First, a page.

What to do with that old camper you can't sell - InfoNews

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What to do with that old camper you can't sell

This worn out truck camper needs to be recycled rather than dumped in the bush.
September 11, 2019 - 5:30 PM

KELOWNA - People pay thousands of dollars to buy something bigger than a tent to sleep in when they go camping.

But, at a time when there is a public outcry against single-use plastic bags and other wasteful practices, there’s very little in the way of recycling for campers virtually anywhere in B.C.

Kane Blake is the man behind the non-profit Okanagan Forest Task Force that has cleaned up tonnes of garbage in the bush in the Central Okanagan since it launched in 2016. That includes campers dumped into ravines and motorhomes abandoned at the sides of roads. He says people need real alternatives before it will stop.

“What we ideally need is a wrecking yard specifically for truck campers, motor homes, RVs and boats,” Blake told iNFOnews.ca. “The landfill will take the fibreglass but they don’t really want to deal with the engine and the engine oils, things like that. With campers, the landfill won’t deal with the sani-tanks but will take certain parts but not other parts. Nobody is going to take the time to strip it all apart and take the metal to a metal recycler and the wood to the landfill. They just chuck them in the bush.”

Oliver Auto Recycling is one of the few – maybe the only – salvage yard that will take campers but for a fee and somewhat reluctantly.

A woman working there, who did not want her name published, said they will charge up to $1,000 for a truck camper and up to $3,000 for an RV – if they deem them acceptable.

“You have to go through a series of questions,” she said. “We don’t want any needles or blood. Nothing hazardous.”

The alternative in the Central Okanagan is the Glenmore Landfill but, as Blake said, it will take some work and can carry a significant cost.

Motors, chassis, fridges and electrical appliances have to be removed, as does any sewage waste.

“Our preference is that you demolish them and then bring them in,” Scott Hoekstra, the landfill’s solid waste supervisor said. “When we have to hit some of those bigger things (with heavy equipment) we actually have health and safety concerns because things break off and they fly. We don’t want to hit other vehicles and other equipment. We’ve had equipment windows break.”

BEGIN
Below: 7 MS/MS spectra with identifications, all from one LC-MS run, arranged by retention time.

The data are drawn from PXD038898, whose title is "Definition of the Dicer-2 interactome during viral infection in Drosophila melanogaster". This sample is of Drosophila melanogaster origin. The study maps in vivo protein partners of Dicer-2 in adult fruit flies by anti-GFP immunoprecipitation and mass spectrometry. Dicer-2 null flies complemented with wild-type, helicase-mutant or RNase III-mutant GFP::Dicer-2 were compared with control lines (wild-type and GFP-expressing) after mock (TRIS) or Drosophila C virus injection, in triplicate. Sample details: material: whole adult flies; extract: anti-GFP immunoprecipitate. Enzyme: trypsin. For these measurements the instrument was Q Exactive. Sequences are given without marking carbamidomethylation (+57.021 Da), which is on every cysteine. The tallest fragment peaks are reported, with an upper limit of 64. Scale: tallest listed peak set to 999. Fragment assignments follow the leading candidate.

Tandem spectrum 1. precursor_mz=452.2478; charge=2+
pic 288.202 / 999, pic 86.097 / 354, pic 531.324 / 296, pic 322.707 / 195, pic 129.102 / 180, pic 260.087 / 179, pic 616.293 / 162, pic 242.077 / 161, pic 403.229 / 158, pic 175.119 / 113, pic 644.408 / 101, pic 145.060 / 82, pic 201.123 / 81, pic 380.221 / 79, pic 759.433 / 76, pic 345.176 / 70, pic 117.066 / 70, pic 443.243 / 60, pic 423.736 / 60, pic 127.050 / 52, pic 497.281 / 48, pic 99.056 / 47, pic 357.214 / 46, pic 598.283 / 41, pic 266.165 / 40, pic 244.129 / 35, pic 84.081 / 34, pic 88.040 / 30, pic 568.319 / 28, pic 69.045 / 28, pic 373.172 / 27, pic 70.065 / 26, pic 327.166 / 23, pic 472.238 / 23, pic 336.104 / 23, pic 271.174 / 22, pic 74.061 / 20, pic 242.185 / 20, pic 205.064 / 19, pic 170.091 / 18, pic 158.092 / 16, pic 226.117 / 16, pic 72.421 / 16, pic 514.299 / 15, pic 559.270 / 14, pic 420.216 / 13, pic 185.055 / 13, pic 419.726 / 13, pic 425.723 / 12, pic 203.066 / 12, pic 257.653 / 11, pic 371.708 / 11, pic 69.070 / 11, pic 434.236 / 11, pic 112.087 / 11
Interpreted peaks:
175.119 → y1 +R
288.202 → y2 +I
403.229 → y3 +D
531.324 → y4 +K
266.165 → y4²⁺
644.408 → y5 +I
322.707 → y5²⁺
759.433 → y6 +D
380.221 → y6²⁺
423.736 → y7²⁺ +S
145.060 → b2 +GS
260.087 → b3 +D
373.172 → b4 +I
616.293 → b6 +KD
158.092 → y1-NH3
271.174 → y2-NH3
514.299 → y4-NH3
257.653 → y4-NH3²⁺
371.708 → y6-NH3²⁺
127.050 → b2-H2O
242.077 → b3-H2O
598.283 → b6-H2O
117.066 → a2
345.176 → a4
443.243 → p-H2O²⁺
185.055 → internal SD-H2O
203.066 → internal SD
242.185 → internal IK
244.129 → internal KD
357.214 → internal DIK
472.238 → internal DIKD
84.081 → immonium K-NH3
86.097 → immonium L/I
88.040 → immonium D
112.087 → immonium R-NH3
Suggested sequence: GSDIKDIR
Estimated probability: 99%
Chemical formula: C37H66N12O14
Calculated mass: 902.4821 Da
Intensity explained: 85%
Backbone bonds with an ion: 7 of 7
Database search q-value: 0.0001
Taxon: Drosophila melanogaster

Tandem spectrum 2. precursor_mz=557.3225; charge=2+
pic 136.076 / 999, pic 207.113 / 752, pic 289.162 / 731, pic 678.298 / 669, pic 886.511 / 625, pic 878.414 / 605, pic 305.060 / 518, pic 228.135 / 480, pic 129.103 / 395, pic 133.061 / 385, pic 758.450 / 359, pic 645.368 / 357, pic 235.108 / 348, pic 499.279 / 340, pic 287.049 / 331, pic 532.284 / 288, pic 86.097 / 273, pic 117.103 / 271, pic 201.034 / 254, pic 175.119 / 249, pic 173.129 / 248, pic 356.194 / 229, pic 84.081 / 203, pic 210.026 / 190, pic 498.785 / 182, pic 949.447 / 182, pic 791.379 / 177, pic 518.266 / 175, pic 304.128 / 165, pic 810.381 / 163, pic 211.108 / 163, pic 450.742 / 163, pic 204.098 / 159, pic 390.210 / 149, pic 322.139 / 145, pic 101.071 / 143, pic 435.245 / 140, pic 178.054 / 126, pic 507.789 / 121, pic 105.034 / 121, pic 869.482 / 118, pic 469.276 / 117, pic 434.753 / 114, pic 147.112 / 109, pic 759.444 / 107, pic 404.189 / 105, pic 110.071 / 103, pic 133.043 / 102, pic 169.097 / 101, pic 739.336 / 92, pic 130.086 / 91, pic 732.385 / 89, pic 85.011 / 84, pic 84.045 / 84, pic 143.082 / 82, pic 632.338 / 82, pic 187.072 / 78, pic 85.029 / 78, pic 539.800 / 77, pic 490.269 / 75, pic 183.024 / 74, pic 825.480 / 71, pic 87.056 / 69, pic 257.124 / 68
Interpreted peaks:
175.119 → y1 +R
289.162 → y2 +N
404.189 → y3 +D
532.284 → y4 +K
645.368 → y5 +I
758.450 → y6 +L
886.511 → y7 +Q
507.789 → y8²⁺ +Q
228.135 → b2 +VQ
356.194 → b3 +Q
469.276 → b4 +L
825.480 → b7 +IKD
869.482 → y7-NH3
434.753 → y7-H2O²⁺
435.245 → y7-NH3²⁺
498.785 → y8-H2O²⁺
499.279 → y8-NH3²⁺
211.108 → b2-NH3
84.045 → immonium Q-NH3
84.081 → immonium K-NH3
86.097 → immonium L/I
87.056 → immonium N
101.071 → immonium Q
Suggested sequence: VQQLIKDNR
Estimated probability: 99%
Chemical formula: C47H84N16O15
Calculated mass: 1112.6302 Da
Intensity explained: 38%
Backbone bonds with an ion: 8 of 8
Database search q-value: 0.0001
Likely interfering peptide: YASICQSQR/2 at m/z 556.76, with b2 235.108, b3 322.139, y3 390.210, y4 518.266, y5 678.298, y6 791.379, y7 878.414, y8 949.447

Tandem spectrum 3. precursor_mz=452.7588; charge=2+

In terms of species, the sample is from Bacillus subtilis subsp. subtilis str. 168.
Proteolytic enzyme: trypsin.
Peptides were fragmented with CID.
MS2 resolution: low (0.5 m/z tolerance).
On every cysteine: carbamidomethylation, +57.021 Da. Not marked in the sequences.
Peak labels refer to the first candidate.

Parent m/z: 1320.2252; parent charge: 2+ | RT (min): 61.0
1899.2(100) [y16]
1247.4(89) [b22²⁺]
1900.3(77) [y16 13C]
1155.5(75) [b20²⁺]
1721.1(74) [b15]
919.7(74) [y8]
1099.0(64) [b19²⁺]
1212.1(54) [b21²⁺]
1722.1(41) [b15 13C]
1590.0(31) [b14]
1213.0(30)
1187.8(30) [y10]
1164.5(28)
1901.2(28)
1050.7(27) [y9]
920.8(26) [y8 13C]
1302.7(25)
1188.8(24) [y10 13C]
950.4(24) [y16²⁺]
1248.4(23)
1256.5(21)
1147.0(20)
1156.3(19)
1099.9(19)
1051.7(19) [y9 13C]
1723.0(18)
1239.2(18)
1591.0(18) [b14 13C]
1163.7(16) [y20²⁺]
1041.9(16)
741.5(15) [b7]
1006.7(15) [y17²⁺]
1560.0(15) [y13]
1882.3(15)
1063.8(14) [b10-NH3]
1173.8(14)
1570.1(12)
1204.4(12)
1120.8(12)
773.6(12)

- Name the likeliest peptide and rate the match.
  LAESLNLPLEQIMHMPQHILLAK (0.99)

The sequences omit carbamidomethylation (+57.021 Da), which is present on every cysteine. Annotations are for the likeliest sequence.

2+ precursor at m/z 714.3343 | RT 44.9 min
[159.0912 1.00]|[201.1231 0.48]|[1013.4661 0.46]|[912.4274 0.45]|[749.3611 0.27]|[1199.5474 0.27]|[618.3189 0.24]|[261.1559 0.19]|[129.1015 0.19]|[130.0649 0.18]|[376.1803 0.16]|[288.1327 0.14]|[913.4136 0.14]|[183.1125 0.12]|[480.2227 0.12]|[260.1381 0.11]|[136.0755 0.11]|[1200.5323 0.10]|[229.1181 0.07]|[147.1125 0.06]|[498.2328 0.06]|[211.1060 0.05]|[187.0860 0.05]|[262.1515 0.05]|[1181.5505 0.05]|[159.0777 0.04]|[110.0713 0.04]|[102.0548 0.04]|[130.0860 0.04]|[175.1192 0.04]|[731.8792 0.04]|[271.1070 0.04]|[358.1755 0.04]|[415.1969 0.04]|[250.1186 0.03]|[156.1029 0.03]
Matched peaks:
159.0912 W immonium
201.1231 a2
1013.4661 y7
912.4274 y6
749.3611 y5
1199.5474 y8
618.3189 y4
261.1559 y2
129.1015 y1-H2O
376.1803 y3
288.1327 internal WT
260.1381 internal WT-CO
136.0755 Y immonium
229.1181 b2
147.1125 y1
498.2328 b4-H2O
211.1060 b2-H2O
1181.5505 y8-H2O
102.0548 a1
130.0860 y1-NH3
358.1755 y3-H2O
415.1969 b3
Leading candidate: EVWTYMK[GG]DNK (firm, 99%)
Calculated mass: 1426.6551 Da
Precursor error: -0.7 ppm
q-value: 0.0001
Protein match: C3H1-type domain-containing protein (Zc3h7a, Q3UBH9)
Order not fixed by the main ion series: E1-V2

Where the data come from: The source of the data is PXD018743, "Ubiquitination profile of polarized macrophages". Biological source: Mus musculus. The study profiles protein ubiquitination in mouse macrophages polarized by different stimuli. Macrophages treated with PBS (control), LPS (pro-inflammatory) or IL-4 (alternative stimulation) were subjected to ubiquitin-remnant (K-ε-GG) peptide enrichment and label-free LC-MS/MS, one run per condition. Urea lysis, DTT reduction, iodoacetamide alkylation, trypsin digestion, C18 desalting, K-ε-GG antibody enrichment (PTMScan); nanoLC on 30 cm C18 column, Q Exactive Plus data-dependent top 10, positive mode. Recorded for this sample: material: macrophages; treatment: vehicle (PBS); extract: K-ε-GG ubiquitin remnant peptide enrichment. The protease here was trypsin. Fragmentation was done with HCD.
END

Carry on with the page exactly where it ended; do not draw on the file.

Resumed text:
That means making an appointment to dump the camper after 4 p.m. when there are fewer people using the dump. It also has to be moved right to the open face of the landfill, which is not feasible with a pick-up truck but renting a self-dumping trailer may work, Hoekstra said.

With it costing $95 a tonne to dump and the cost of renting a trailer or hiring a company to haul it away, that’s not a cheap option either.

So, if not the bush, the landfill or spending hundreds of dollars and driving it to Oliver, what is the solution?

That answer is a long ways off.

“We are advocating for these types of units to be part of the provincial recycling regulation where manufacturers will be responsible for the end of life for these units,” Cynthia Coates, the waste reduction facilitator for the Regional District of the Central Okanagan said.

That would be similar to fees charged on products like oil or batteries that help pay for their safe disposal.

She has no idea where such a request is on the provincial government’s priority list and, even if it was adopted tomorrow, it may only apply to new units and their end of life is many years away.

In the meantime, Blake is trying to organize another clean-up through the Okanagan Forest Task Force Facebook page.

Members have surveyed a few areas and found, for example, a couple of pickup truck loads of garbage and a truck camper along Beaver Lake Road.

Another said the Belgo Dam area is clean and Grizzly swamps is “spotless” but the Postill Lake Road is “becoming a lost cause” with seven abandoned pickup trucks and “garbage everywhere.” That's been a problem area for a long time, especially around an informal shooting range.

So, while camper disposal is a difficult enough task, it seems that the backcountry continues to be a dumping ground for many who can’t be bothered to pack out what they take in.

This abandoned RV has been on the James Lake Road for quite some time and is being slowly picked apart.
This abandoned RV has been on the James Lake Road for quite some time and is being slowly picked apart.
Image Credit: FACEBOOK/Okanagan Forest Task Force

To contact a reporter for this story, email Rob Munro or call 250-808-0143 or email the editor. You can also submit photos, videos or news tips to the newsroom and be entered to win a monthly prize draw.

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